plied films to 642 MVichigan schools
and adult groups, but rarely has the
individual student been able to se-
cure these materials for his own use.
"Individual study enabled men in
the Army and Navy to qualify for
higher ratings or to prepare for col-
lege entrance after discharge," Lem-
ler points out. "Their study was fur-
thered by the use of filmstrips .and
other visual aids which were stocked
by service libraries and checked out
to the men just as books were"
"Libraries, particularly those of
educational institutions, should in-
clude on their shelves collections of
audio-visual aids such as films, slides,
and recordings. A few study booths
equipped with projectors and ear-
phones would enable the student to
make maximum use of these mate-
rials."
Better Movies for BMind
Blind persons soon will have the
benefit of advance summaries of new
films in braille. They will no longer
have to rely on their friends for as-
sistance in explaining movie scenes
when the dialogue stops.

A-BOMB AFTERMATH:
Navy Cleansing Bikini Ships
Contaminated by Radioactivity

4

WASHINGTON, Sept. 25 -(IF)-
About 75 ships which anchored in
Bikini Lagoon after the second bomb
explosion two months ago are "sus-
pected" of radioactivity and are be-
ing cleansed, Operations Crossroads
announced today.
The Joint Army-Navy Task Force
said that "the presence of a radioac-
tive residue in the salt water lines and
condensors," had been discovered in
some ships now at West Coast ports,
Hawaii and Guam. It said that spe-
cial methods for cleaning the sides
and bottoms of "ships suspected of
being dangerous, together with the
use of oxygen rebreathing apparatus
and a system of checking and quar-
antine, are being carried out in or-
der to render the ships radiologically
safe."
Other Ships Not Endangered
There is, the Task Force statement
declared, "no hazard for personnel
not actively engaged in operation,
repair or cleaning the contaminated
portions of the ships." The Task
Force hastened to add this meant
the presence of ships in the harbor
constituted no danger.,
Capt. George M. Lyon, radiological
safety officer, emphasized that there
is no danger from causual contact
with radioactive portions of the
ships." The great majority of ships
suspected of radioactivity have shown
no more than one-tenth of one
Roentgen in 24 hours," he told a re-
porter, adding that the exact amount
of radiation could not be revealed,
Radiologists' Estimate
Lyon's reference was to the unit of
radiation measurement used for pur-
poses of radiological safety. Radiolo-
gists estimate that it would take at
Yet Dental Work
Diability Exams
World War II veterans in Ohio,
Michigan and Kentucky who have
service-connected dental conditions
soon may receive horne-town den-
tal care when Veterans Administra-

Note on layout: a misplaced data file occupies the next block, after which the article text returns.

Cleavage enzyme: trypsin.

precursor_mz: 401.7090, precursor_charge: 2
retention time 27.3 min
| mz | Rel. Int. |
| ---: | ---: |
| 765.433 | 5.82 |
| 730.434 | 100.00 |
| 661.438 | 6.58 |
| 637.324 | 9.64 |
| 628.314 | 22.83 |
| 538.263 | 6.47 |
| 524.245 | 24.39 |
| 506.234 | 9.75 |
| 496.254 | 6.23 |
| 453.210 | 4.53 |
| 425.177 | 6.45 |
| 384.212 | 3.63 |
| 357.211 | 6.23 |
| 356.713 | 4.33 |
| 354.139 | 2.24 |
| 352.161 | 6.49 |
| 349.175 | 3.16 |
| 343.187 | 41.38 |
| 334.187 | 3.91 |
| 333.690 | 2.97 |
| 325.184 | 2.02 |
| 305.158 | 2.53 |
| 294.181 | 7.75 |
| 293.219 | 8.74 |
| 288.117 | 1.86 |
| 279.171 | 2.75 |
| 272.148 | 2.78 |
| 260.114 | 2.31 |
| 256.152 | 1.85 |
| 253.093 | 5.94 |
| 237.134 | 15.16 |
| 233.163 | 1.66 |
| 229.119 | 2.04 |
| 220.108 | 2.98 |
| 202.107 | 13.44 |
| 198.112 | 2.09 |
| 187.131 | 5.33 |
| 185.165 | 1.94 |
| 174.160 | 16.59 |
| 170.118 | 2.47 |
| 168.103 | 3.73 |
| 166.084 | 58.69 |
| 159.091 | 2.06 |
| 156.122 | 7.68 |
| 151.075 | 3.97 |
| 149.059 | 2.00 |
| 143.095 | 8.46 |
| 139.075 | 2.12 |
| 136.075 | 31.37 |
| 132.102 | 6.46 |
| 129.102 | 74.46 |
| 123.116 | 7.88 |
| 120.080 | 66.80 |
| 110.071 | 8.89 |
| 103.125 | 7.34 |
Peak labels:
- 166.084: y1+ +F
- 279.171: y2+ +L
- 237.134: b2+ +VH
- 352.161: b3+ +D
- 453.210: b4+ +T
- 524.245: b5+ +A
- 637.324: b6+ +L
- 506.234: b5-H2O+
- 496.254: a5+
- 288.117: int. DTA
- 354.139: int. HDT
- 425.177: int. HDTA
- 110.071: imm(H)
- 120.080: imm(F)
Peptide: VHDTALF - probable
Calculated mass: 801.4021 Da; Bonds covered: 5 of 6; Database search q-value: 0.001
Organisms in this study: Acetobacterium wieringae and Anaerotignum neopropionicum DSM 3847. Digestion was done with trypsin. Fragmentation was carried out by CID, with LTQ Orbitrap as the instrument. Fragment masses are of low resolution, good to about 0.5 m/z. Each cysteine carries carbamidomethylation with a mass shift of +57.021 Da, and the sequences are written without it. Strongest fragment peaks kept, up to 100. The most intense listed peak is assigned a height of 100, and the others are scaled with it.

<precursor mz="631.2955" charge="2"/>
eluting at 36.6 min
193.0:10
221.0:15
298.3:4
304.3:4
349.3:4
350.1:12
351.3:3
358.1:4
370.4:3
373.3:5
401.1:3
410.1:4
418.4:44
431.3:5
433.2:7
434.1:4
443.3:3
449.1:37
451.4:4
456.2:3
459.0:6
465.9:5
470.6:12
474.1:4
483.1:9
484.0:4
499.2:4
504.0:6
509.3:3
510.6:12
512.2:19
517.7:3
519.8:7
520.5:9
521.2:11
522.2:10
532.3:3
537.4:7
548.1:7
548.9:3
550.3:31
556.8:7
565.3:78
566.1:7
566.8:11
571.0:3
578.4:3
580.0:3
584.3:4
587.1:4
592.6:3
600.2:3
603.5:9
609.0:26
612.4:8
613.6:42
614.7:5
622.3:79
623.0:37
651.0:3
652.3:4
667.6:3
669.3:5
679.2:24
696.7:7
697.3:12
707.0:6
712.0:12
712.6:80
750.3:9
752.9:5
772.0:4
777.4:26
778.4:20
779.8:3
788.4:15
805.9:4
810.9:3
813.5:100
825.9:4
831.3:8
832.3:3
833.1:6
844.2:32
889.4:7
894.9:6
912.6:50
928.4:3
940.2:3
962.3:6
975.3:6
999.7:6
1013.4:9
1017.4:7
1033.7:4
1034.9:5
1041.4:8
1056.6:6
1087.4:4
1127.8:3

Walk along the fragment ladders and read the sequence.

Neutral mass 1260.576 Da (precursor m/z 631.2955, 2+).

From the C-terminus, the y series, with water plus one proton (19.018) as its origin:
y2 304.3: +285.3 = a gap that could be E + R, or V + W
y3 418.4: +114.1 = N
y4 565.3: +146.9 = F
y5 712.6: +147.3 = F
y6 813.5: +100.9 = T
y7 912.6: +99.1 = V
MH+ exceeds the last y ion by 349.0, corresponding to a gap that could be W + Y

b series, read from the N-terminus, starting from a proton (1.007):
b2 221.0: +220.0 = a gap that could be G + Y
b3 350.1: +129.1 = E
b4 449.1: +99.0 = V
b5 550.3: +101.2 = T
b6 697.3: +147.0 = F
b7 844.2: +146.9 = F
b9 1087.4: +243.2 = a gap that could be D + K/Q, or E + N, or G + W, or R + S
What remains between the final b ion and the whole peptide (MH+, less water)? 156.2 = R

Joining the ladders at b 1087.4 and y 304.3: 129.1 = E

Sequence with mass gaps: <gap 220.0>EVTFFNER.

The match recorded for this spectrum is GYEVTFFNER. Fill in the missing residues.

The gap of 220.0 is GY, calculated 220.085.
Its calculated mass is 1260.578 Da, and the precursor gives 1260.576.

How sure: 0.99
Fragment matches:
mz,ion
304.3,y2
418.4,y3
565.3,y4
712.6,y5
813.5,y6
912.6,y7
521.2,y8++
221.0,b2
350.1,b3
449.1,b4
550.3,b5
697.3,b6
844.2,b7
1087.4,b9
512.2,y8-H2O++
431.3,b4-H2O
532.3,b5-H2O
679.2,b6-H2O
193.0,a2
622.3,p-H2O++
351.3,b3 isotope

tion dental clinic treatment is not
"feasibly available." The VAS is ne-
gotiating with dental 'societies in the
three states to set up a fee sched-
ule program by which VA will pay
for the treatments.

least a 24-hour dosage of between 300
and 500 Roentgens to be lethal.
The residues on the ships are of
both the more powerful gamma type.
and the slower radiating beta type.
Clinging to the steel of hulls or decks
or to salt water lines or condensers,
the amount of energy loosed by them
is harmless. The danger would be if
a man swallowed or breathed mater,
ial containing released fission frag-
ments.
Seven new members have beeti
added to the German faculty to meet
an increased enrollment of 1,800 in
German courses, the department ark-
nounced yesterday.
Among the new faculty members
to handle the 50 percent increase
are William H. Bettger, formerly a
teaching fellow at the University of
Colorado; Norman H. Binger, who
has been in the Army as a supervisor
and instructor of German prisoners
of war in Arizona, and Francis A.
Brown, a former teaching assistant
at the University of California.
Joseph A. Fihn, a graduate of As-
sumption College, has been a teach-
ing fellow at the University during
the summer session. Roger C. Nor-
ton, a University graduate, has been
in the Army, and Warren G. Yates,
who graduated from the University
in June, is a teaching fellow. Also
back on the faculty is Prof. Otto G.
Graf, who has been in the Army for
four years.

The University Polonia Students'
Club will present a lecture on "Rus-
sia in the Balkans" by Reuben H.
Markham at 8 p.m. Sunday in the
Rackham Auditorium.
Markham, who was in the Balkans
in 1944 as deputy director for the
Office ofnWar Information, and re-
turned in 1945 as foreign corres-
pondent for the Christian Science
Monitor, was expelled by the Rus-
sians from Rumania and all Soviet-
dominated lands in 1946. He re-

turned to this country, where he has
been lecturing extensively and mak-
ing frequent contributions to nation-
al magazines.
Going first to Bulgaria as a mis-
sionary educator under the American
Board of Boston, Markham spent the
first World War working for the YM-
CA in Russia andFrance. He was
obliged to resign from the Mission
becaus'e of his vigorous opposition to
the persecution of workers and pea-
sants by the fascist-like regime.

._. ,

I

CLASSIFIED ADVERTISING

UERTH
Last Day Today
"THE POSTMAN ALWAYS
RINGS TWICE"; with Lana
Turner - John Garfield-and-
"SUNBONNET' SUE"
Friday and Saturday
"THE HURRICANE"
with Dorothy Lamour-Jon fla1
-and-
"BORDER BANDITS"

i

North Main Opposite Court House
Today and Friday
James Stewart &
Rosalind Russell in
"NO TIME FOR COMEDY"
plus
Lynn Merrick in
"DANGEROUS BUSINESS"
'1

Continuous
Daily
from 1 P.M.

I-. sw FrErr

Weekdays
30c to 5 P.M.

NOW -Through Saturday
d%4t T ch C~ucco0. .. C acuew a /4 / oma~cet
DANA ANDRES - BRIAN DONLEVY
- SUSAN HAYWARD-
._ . PATRICIA ROC ,,
-A UNIVERSAL PICTURE
Also Added=
PETE SMITH BACALL WORLD
"STUDIO VISIT" TO ARMS NEWS

FOR RENT
FOR RENT: Attractive apartment, will ex-
change for similar in Dayton, Ohio, or
near Wright Field. Phone 5792. )22
ARRANGEMENTS are being made for the
housing of 8 single male graduate stu-
dents. These accommodations will be